Cell migration is a basic developmental function that serves to build tissues, organs, and whole animals. Defects in cell migration are associated with birth defects and cancer, in particular the metastasis of tumors. Over the past forty years researchers have used the fruit fly to understand the genetic basis of development, including cell migration, but many of the tools and approaches used are beyond the skills and understanding of an undergraduate and advanced high school lab. We have developed a practical lab that allows students to use fly oogenesis to understand how genes regulate cell migration. Students learn to sort males from females, recognize fly genetic markers to identify wild type and mutant animals, hand-dissect ovaries, perform histochemical staining to reveal gene expression in this tissue, and visualize normal and aberrant cell migration using light microscopy to distinguish the effect of a key mutation in a gene required for cell migration. From this approach, students learn how mutations can aid in understanding gene function and how modern genetic tools and microscopy are used to study gene expression and development. Because these genes have human homologs, students learn how model organisms can be used to understand the molecular basis of disease and disorders, such as cancer.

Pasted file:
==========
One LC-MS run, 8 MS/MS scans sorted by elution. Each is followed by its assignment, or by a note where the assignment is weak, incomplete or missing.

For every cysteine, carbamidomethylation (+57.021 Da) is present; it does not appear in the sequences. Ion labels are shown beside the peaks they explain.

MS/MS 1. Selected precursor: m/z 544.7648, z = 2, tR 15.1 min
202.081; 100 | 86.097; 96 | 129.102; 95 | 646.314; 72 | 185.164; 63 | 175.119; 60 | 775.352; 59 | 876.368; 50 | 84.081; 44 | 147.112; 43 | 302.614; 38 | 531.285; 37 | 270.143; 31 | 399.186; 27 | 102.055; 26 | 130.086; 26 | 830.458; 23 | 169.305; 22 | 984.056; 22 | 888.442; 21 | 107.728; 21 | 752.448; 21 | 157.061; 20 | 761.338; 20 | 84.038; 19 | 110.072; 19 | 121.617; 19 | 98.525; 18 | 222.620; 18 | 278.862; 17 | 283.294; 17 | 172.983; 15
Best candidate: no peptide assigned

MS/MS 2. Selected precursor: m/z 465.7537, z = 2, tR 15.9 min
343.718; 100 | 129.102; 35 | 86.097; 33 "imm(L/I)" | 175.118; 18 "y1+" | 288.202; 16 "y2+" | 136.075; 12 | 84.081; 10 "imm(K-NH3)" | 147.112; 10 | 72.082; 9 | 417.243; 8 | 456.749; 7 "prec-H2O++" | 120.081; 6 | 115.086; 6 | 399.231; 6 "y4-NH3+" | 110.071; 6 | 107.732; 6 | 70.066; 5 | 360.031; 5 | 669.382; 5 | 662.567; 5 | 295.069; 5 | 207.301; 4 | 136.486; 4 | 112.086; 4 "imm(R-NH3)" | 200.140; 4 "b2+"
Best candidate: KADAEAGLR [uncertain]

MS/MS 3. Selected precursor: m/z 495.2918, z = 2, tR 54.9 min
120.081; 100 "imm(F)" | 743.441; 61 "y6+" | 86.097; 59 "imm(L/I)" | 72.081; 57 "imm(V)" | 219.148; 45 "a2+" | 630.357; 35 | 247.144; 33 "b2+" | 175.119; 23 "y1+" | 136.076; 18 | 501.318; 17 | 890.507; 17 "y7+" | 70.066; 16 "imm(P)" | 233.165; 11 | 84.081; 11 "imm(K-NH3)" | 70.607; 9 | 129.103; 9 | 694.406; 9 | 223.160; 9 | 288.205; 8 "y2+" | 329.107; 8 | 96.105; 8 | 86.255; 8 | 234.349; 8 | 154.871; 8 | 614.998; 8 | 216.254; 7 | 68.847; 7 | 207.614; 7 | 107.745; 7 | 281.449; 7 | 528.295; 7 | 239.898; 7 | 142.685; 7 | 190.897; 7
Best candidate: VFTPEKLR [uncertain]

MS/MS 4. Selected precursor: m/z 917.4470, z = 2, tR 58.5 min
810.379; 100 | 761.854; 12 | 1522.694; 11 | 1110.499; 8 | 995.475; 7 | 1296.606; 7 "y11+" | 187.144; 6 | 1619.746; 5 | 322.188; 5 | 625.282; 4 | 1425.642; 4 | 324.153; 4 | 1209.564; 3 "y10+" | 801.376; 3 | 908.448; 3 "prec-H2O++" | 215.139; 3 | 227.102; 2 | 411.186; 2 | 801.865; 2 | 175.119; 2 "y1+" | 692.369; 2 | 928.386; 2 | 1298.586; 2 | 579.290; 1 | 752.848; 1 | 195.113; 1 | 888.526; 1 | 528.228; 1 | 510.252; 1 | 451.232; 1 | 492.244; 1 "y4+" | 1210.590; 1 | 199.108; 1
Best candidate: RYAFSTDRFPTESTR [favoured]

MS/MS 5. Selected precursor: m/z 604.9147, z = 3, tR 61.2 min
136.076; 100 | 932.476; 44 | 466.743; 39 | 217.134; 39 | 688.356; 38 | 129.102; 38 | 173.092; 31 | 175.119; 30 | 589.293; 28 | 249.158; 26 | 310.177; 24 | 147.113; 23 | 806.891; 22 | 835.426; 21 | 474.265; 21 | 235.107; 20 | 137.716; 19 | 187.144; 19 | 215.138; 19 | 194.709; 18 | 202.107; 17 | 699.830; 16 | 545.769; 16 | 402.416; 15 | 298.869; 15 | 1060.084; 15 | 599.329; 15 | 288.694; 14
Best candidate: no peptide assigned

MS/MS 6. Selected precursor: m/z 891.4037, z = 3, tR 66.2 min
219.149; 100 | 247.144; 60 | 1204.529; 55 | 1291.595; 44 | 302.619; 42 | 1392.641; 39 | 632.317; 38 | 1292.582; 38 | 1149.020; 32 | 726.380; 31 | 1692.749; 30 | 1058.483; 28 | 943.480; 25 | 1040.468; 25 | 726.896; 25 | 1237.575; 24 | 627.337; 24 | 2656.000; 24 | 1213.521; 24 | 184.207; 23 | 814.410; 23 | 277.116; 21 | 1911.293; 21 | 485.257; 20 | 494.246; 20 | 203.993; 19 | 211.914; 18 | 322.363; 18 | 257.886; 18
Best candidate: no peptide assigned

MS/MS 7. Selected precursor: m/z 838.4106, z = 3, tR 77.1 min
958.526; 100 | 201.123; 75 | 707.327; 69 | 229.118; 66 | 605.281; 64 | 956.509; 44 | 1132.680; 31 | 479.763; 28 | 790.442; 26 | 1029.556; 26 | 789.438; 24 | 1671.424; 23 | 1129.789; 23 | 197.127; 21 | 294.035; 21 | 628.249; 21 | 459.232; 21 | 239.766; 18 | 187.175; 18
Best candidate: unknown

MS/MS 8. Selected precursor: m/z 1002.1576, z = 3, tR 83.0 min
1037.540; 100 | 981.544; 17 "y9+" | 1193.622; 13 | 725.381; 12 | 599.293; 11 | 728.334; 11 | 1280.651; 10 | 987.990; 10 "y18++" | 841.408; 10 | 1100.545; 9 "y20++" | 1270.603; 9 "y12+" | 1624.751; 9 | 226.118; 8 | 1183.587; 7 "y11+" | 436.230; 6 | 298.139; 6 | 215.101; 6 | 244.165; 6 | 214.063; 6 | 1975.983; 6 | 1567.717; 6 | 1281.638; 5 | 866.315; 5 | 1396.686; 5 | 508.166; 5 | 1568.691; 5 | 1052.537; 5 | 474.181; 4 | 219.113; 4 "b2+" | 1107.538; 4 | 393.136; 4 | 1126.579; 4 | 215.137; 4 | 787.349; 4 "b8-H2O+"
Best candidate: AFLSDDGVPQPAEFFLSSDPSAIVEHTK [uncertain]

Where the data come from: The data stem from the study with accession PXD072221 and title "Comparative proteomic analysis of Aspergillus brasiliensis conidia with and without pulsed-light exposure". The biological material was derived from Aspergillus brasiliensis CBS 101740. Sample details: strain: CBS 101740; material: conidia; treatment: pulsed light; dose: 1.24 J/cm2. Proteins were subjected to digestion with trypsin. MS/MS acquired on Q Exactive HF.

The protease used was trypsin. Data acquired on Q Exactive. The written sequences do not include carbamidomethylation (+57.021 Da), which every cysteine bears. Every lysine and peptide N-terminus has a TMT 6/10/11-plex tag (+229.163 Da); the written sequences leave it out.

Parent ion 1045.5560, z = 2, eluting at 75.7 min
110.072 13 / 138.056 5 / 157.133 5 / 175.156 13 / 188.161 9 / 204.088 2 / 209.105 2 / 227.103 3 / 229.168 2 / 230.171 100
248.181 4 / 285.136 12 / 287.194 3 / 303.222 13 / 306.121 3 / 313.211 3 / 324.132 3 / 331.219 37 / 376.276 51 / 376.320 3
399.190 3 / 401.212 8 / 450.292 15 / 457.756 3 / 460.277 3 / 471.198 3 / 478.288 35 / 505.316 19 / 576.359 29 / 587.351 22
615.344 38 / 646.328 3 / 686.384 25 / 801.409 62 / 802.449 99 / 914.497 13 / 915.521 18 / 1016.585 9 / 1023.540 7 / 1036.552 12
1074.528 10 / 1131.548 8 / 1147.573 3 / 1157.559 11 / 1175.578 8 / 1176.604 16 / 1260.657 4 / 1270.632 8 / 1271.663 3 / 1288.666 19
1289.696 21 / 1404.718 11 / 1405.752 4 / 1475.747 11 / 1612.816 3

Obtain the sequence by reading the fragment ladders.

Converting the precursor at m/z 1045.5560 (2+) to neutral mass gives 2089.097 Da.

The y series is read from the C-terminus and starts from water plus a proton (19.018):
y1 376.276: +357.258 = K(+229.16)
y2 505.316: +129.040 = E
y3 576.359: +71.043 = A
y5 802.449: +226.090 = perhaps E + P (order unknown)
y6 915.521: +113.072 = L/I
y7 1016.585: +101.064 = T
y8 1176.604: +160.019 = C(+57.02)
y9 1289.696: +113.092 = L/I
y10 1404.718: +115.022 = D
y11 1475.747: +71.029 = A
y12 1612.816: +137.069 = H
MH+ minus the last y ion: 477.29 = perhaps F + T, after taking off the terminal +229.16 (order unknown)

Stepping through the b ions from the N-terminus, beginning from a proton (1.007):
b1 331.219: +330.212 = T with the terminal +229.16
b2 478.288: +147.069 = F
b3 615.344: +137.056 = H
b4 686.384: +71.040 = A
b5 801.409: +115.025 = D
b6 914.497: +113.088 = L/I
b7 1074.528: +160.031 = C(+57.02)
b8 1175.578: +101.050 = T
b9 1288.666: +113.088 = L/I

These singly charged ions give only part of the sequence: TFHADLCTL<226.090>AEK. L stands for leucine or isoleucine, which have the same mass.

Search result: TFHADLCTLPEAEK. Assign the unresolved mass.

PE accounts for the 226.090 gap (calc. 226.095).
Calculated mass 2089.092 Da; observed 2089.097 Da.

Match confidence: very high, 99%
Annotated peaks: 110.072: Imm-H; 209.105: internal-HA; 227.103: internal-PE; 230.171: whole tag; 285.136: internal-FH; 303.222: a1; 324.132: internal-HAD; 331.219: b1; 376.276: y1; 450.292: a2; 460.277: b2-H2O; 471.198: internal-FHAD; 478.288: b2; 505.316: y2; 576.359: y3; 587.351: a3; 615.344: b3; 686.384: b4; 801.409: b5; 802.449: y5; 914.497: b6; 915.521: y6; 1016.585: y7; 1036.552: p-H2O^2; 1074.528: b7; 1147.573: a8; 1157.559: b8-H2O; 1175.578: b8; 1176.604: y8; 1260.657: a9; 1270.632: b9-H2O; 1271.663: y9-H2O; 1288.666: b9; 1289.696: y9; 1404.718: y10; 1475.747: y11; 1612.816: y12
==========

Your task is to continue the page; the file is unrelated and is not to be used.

You have requested a machine translation of selected content from our databases. This functionality is provided solely for your convenience and is in no way intended to replace human translation. Neither BioOne nor the owners and publishers of the content make, and they explicitly disclaim, any express or implied representations or warranties of any kind, including, without limitation, representations and warranties as to the functionality of the translation feature or the accuracy or completeness of the translations.
Translations are not retained in our system. Your use of this feature and the translations is subject to all use restrictions contained in the Terms and Conditions of Use of the BioOne website.
Vol. 79 • No. 4